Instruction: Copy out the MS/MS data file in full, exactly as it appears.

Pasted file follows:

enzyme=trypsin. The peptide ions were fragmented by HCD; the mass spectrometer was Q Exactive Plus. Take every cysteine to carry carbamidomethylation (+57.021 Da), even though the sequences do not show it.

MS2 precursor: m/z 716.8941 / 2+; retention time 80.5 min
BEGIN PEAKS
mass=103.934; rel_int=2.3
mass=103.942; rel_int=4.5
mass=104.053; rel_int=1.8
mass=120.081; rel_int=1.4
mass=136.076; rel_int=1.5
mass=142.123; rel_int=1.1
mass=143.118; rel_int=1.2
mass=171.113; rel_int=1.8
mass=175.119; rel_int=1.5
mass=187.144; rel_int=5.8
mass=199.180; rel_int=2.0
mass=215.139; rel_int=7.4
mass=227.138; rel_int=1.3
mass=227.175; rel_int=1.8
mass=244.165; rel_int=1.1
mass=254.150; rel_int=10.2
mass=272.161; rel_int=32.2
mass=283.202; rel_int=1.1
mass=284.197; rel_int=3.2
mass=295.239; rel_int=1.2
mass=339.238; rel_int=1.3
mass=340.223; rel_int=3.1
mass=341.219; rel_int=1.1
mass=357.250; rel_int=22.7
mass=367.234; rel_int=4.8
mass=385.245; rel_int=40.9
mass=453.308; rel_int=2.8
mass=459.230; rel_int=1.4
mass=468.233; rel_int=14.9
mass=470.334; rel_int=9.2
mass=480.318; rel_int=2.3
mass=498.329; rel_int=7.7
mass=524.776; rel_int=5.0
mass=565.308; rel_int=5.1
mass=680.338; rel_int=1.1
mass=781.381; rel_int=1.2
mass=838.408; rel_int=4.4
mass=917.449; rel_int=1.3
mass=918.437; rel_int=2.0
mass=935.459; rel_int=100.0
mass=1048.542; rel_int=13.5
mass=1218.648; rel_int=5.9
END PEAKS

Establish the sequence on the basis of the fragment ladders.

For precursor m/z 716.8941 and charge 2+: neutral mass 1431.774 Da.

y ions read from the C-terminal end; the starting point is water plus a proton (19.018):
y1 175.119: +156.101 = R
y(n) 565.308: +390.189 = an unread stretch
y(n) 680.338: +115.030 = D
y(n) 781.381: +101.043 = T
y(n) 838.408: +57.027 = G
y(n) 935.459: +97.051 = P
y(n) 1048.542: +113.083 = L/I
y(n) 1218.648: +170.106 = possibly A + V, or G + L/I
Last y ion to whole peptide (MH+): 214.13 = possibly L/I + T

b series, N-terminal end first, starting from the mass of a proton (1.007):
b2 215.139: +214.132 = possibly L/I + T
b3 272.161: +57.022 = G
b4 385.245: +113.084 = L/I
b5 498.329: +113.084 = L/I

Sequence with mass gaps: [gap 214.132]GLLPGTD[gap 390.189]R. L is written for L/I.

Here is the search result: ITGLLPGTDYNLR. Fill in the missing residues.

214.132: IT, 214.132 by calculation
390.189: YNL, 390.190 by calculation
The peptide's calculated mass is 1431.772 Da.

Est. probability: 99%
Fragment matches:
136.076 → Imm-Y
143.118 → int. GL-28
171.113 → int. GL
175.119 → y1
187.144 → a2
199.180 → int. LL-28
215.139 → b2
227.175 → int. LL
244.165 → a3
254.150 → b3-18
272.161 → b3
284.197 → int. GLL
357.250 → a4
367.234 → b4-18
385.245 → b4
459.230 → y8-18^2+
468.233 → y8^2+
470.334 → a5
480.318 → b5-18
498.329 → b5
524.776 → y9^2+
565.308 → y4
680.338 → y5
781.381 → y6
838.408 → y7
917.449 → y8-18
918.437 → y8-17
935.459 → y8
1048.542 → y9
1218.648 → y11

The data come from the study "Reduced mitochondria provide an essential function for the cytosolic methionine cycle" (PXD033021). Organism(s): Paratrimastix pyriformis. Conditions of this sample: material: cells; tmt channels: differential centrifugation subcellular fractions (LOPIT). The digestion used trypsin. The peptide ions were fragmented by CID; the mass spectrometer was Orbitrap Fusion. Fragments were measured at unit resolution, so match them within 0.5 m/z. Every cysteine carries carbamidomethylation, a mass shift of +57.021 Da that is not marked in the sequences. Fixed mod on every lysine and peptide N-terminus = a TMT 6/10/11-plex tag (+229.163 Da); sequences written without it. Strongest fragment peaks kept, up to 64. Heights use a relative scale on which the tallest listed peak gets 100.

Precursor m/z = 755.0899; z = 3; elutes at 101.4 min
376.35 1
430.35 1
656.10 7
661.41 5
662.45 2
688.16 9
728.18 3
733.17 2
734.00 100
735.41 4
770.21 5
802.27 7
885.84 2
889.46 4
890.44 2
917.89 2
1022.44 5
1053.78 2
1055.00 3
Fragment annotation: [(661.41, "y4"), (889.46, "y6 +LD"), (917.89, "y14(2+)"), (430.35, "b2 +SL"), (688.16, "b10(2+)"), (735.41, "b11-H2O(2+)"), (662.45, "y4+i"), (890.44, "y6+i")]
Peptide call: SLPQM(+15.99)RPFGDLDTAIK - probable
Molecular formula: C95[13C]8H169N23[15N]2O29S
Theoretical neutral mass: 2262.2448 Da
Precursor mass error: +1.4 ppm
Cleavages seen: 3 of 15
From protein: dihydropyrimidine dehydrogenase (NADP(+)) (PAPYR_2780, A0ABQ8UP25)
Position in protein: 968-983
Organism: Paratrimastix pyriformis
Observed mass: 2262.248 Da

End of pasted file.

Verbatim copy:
enzyme=trypsin. The peptide ions were fragmented by HCD; the mass spectrometer was Q Exactive Plus. Take every cysteine to carry carbamidomethylation (+57.021 Da), even though the sequences do not show it.

MS2 precursor: m/z 716.8941 / 2+; retention time 80.5 min
BEGIN PEAKS
mass=103.934; rel_int=2.3
mass=103.942; rel_int=4.5
mass=104.053; rel_int=1.8
mass=120.081; rel_int=1.4
mass=136.076; rel_int=1.5
mass=142.123; rel_int=1.1
mass=143.118; rel_int=1.2
mass=171.113; rel_int=1.8
mass=175.119; rel_int=1.5
mass=187.144; rel_int=5.8
mass=199.180; rel_int=2.0
mass=215.139; rel_int=7.4
mass=227.138; rel_int=1.3
mass=227.175; rel_int=1.8
mass=244.165; rel_int=1.1
mass=254.150; rel_int=10.2
mass=272.161; rel_int=32.2
mass=283.202; rel_int=1.1
mass=284.197; rel_int=3.2
mass=295.239; rel_int=1.2
mass=339.238; rel_int=1.3
mass=340.223; rel_int=3.1
mass=341.219; rel_int=1.1
mass=357.250; rel_int=22.7
mass=367.234; rel_int=4.8
mass=385.245; rel_int=40.9
mass=453.308; rel_int=2.8
mass=459.230; rel_int=1.4
mass=468.233; rel_int=14.9
mass=470.334; rel_int=9.2
mass=480.318; rel_int=2.3
mass=498.329; rel_int=7.7
mass=524.776; rel_int=5.0
mass=565.308; rel_int=5.1
mass=680.338; rel_int=1.1
mass=781.381; rel_int=1.2
mass=838.408; rel_int=4.4
mass=917.449; rel_int=1.3
mass=918.437; rel_int=2.0
mass=935.459; rel_int=100.0
mass=1048.542; rel_int=13.5
mass=1218.648; rel_int=5.9
END PEAKS

Establish the sequence on the basis of the fragment ladders.

For precursor m/z 716.8941 and charge 2+: neutral mass 1431.774 Da.

y ions read from the C-terminal end; the starting point is water plus a proton (19.018):
y1 175.119: +156.101 = R
y(n) 565.308: +390.189 = an unread stretch
y(n) 680.338: +115.030 = D
y(n) 781.381: +101.043 = T
y(n) 838.408: +57.027 = G
y(n) 935.459: +97.051 = P
y(n) 1048.542: +113.083 = L/I
y(n) 1218.648: +170.106 = possibly A + V, or G + L/I
Last y ion to whole peptide (MH+): 214.13 = possibly L/I + T

b series, N-terminal end first, starting from the mass of a proton (1.007):
b2 215.139: +214.132 = possibly L/I + T
b3 272.161: +57.022 = G
b4 385.245: +113.084 = L/I
b5 498.329: +113.084 = L/I

Sequence with mass gaps: [gap 214.132]GLLPGTD[gap 390.189]R. L is written for L/I.

Here is the search result: ITGLLPGTDYNLR. Fill in the missing residues.

214.132: IT, 214.132 by calculation
390.189: YNL, 390.190 by calculation
The peptide's calculated mass is 1431.772 Da.

Est. probability: 99%
Fragment matches:
136.076 → Imm-Y
143.118 → int. GL-28
171.113 → int. GL
175.119 → y1
187.144 → a2
199.180 → int. LL-28
215.139 → b2
227.175 → int. LL
244.165 → a3
254.150 → b3-18
272.161 → b3
284.197 → int. GLL
357.250 → a4
367.234 → b4-18
385.245 → b4
459.230 → y8-18^2+
468.233 → y8^2+
470.334 → a5
480.318 → b5-18
498.329 → b5
524.776 → y9^2+
565.308 → y4
680.338 → y5
781.381 → y6
838.408 → y7
917.449 → y8-18
918.437 → y8-17
935.459 → y8
1048.542 → y9
1218.648 → y11

The data come from the study "Reduced mitochondria provide an essential function for the cytosolic methionine cycle" (PXD033021). Organism(s): Paratrimastix pyriformis. Conditions of this sample: material: cells; tmt channels: differential centrifugation subcellular fractions (LOPIT). The digestion used trypsin. The peptide ions were fragmented by CID; the mass spectrometer was Orbitrap Fusion. Fragments were measured at unit resolution, so match them within 0.5 m/z. Every cysteine carries carbamidomethylation, a mass shift of +57.021 Da that is not marked in the sequences. Fixed mod on every lysine and peptide N-terminus = a TMT 6/10/11-plex tag (+229.163 Da); sequences written without it. Strongest fragment peaks kept, up to 64. Heights use a relative scale on which the tallest listed peak gets 100.

Precursor m/z = 755.0899; z = 3; elutes at 101.4 min
376.35 1
430.35 1
656.10 7
661.41 5
662.45 2
688.16 9
728.18 3
733.17 2
734.00 100
735.41 4
770.21 5
802.27 7
885.84 2
889.46 4
890.44 2
917.89 2
1022.44 5
1053.78 2
1055.00 3
Fragment annotation: [(661.41, "y4"), (889.46, "y6 +LD"), (917.89, "y14(2+)"), (430.35, "b2 +SL"), (688.16, "b10(2+)"), (735.41, "b11-H2O(2+)"), (662.45, "y4+i"), (890.44, "y6+i")]
Peptide call: SLPQM(+15.99)RPFGDLDTAIK - probable
Molecular formula: C95[13C]8H169N23[15N]2O29S
Theoretical neutral mass: 2262.2448 Da
Precursor mass error: +1.4 ppm
Cleavages seen: 3 of 15
From protein: dihydropyrimidine dehydrogenase (NADP(+)) (PAPYR_2780, A0ABQ8UP25)
Position in protein: 968-983
Organism: Paratrimastix pyriformis
Observed mass: 2262.248 Da